Sunday, February 10, 2019

The Fertilizing Dead

From dust to dirt?
“There’s really only two options for when we die: cremation and burial,” said Katrina Spade, a human composting advocate and CEO of Recompose, the company hoping to become the go-to firm for human composting in Washington if it becomes legal.

Neither of those options “felt particularly meaningful to me and I think if that’s the case, it’s true for others as well,” Spade said.

Spade compared human composting to processes already in effect to recycle animal remains.

“They’ve already done lots of research about the safe and effective ways to recycle animals back to the land on farms,” she said.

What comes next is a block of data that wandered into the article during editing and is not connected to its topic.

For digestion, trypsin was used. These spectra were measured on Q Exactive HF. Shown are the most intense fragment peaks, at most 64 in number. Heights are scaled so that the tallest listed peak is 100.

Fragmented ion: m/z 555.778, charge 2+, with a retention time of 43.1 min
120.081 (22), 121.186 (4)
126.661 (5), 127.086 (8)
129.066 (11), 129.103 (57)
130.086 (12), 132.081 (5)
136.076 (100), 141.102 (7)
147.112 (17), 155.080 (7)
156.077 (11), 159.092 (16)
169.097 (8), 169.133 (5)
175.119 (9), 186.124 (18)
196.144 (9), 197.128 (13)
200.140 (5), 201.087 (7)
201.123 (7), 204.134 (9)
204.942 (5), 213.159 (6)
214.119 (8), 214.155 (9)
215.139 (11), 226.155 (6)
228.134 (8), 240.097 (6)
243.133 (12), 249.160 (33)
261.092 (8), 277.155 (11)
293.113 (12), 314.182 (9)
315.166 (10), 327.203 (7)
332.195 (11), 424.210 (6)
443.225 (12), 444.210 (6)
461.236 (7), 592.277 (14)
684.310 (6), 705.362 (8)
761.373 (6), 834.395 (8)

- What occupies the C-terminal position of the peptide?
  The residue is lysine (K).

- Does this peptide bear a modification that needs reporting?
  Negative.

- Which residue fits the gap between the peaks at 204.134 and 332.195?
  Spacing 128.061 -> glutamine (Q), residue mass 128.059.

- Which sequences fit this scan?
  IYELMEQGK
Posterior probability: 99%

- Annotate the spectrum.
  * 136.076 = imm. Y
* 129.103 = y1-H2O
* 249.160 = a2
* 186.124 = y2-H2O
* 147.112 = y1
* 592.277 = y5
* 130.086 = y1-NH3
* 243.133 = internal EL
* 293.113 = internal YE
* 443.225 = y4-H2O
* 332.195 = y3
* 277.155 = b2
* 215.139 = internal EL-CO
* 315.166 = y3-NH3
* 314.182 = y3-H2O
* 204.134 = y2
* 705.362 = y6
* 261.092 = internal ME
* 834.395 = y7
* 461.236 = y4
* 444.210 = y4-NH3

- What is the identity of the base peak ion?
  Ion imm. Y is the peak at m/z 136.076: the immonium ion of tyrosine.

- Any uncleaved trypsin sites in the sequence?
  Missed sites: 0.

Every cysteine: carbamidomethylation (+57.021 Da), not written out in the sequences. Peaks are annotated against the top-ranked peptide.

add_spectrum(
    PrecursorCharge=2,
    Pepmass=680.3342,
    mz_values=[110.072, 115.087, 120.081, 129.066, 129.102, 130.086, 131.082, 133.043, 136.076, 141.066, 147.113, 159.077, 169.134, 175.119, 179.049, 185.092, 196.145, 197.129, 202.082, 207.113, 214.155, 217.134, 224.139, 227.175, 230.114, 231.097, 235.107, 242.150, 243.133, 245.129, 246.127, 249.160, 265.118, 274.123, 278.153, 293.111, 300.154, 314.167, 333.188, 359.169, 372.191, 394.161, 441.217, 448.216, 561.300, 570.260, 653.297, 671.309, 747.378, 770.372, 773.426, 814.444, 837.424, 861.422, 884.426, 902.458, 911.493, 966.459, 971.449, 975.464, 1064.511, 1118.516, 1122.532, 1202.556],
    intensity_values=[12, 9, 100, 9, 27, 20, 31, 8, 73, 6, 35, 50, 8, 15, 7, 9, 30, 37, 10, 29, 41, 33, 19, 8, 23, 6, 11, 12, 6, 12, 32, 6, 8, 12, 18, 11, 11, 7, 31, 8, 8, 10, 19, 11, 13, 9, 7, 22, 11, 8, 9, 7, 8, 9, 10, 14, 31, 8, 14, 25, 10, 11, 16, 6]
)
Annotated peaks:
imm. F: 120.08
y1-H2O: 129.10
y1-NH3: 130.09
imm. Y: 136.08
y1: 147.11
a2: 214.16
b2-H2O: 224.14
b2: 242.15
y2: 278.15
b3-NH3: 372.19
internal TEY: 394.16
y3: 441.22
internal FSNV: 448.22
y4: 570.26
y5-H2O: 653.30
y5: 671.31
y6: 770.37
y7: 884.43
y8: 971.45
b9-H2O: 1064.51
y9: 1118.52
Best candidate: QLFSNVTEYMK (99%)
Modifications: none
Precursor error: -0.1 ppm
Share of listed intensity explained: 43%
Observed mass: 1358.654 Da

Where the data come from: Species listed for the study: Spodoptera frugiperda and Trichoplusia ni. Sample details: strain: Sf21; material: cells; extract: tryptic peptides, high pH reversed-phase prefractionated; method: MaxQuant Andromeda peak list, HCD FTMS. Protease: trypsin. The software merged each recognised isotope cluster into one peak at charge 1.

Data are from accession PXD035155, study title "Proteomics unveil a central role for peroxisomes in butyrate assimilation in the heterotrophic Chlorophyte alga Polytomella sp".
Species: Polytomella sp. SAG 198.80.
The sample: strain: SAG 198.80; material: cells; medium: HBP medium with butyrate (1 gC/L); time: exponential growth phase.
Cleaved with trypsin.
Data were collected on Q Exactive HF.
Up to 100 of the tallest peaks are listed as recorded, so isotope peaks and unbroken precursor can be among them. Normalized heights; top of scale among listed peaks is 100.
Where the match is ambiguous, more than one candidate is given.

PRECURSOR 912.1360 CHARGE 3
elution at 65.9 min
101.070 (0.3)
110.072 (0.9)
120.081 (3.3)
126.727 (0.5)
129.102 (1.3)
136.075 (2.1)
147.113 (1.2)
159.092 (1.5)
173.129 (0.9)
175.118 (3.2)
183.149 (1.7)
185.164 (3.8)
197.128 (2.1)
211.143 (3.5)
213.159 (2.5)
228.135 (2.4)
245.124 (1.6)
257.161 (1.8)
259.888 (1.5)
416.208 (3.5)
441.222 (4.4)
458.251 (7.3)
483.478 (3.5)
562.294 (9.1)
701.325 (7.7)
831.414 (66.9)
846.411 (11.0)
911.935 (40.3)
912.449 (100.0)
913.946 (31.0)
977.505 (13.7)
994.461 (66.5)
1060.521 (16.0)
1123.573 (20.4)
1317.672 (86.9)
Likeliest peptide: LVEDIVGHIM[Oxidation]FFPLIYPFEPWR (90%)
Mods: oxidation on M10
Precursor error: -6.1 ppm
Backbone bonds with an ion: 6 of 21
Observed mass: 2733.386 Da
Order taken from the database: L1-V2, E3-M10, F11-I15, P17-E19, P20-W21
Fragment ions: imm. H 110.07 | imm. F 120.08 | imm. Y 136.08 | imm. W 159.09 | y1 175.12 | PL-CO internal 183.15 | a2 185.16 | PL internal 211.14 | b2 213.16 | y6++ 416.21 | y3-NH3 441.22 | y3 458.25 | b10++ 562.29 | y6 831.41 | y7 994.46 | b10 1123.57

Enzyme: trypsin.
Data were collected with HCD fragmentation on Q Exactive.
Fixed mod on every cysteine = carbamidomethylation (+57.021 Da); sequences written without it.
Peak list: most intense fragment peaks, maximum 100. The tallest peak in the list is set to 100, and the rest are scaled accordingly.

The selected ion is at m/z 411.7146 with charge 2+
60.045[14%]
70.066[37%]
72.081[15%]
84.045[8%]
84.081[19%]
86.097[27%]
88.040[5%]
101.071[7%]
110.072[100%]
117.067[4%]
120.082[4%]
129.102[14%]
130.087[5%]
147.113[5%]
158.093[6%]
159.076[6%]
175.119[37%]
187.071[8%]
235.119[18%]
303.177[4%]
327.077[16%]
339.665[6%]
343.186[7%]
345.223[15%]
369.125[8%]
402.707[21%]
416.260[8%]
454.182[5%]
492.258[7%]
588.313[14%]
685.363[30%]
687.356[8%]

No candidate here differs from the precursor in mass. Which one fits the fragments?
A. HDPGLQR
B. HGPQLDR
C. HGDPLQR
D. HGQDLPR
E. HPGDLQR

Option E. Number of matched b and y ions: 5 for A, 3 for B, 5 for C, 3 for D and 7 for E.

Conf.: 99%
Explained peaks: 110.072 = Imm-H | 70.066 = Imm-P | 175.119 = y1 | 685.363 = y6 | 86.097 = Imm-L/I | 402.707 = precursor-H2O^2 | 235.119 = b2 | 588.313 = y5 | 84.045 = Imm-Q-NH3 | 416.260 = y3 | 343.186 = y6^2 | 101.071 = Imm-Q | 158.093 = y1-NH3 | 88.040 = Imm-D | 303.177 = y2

“We proved recomposition was indeed safe and effective for humans as well,” Spade said, referring to a study conducted at Washington State University using the corpses of six human donors.

According to Spade, human composting involves covering the dead body with natural materials, such as straw or wood chips, which leads to accelerated decomposition over the course of three to seven weeks.
Bring out your fertilizer?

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